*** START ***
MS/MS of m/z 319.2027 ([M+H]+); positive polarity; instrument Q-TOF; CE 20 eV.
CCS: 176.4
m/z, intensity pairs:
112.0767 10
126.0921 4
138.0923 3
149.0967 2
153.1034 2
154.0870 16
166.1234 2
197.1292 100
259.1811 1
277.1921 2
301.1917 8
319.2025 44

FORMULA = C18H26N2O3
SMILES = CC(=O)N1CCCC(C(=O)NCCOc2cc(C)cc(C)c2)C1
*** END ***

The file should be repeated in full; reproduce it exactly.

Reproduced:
MS/MS of m/z 319.2027 ([M+H]+); positive polarity; instrument Q-TOF; CE 20 eV.
CCS: 176.4
m/z, intensity pairs:
112.0767 10
126.0921 4
138.0923 3
149.0967 2
153.1034 2
154.0870 16
166.1234 2
197.1292 100
259.1811 1
277.1921 2
301.1917 8
319.2025 44

FORMULA = C18H26N2O3
SMILES = CC(=O)N1CCCC(C(=O)NCCOc2cc(C)cc(C)c2)C1